This is a picture of the confluence of the Ohio and Mississippi Rivers - where two bodies of water meet but do not immediately mix. The Ohio River was the nation's only physical boundary separating free from slave states, and represents a dividing line between the South and the North.
Ultimately, slavery was abolished; both rivers become one. However the work remains to bring justice and equity for all.
For many of us, it's been an artistically limited year - in that silence, I've been contemplating racial inequality and stratification, its echo within the world of classical music, and my role in all of it.
For years, it's felt as if Asians were only accepted and valued in classical music as vessels for Eurocentric masterpieces. In addition to unintentionally perpetuating tropes characterizing Asians as submissive, deferential and hardworking (among many others), it's also become increasingly clear that the realm of classical music inadvertently serves to undergird the model minority myth.
Though I feel lucky to have taken part in some beautiful and extraordinary performances over the years, looking back on certain concerts inspires discomfort. In particular, a pantomime ballet staging of Bartok's Miraculous Mandarin still haunts me in its grotesque characterization of Asians as exotic and animalistic. At the time, the performance didn't bother me very much (I was ecstatic just to play clarinet on that piece!), but after visiting the Tunnels of Moosejaw (SK, Canada) on our move to Cincinnati, my eyes slowly opened to the historical trauma of what it means to be an Asian immigrant. I saw how Chinese immigrants were treated during railroad construction years, sometimes living underground for months at a time and used as a disposable workforce, and learned of the draconian immigration laws imposed against Asian people. In the midst of racist and incendiary terms like "China Virus" and "Kung Flu", I felt a disturbing return a hundred years later to this narrative of Asians as dirty, set as an object of blame, and like so many people of color, stigmatized as the 'other'.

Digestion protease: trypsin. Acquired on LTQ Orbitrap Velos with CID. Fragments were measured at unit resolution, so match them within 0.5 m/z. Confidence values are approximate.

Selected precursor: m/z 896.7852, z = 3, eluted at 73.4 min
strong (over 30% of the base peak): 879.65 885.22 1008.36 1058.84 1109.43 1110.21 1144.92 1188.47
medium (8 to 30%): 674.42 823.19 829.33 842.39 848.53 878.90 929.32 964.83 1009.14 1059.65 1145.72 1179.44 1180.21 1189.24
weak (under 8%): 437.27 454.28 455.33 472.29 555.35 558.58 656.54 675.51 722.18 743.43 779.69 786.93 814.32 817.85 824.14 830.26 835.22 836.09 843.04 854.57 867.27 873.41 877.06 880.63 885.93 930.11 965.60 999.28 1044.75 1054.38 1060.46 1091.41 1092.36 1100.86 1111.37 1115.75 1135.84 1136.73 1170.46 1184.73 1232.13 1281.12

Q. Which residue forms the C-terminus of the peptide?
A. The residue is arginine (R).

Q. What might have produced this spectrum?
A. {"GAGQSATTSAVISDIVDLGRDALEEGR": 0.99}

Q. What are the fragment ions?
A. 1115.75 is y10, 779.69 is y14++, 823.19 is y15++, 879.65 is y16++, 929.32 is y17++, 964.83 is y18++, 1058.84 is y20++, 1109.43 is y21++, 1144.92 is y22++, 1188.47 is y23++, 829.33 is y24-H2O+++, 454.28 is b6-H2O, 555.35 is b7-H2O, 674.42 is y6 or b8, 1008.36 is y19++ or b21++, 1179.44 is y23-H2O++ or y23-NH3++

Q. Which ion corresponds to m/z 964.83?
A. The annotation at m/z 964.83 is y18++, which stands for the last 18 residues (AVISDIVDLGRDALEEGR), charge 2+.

I want to express that the struggles of Asian people are not analogous to the struggles of African American people, but simply that they are linked, and that modern yellow privilege has been made possible by anti-blackness. Attempting to understand these histories has led me to explore how I can support and validate BIPOC voices within the classical music world, and to that end, I am delighted to be commissioning several new works by composers of color. I am so grateful for this opportunity from ArtsWave, and it means a lot to me to be a part of the growing community of voices and the shared culture we need to cultivate in classical music. I look forward to sharing more updates soon!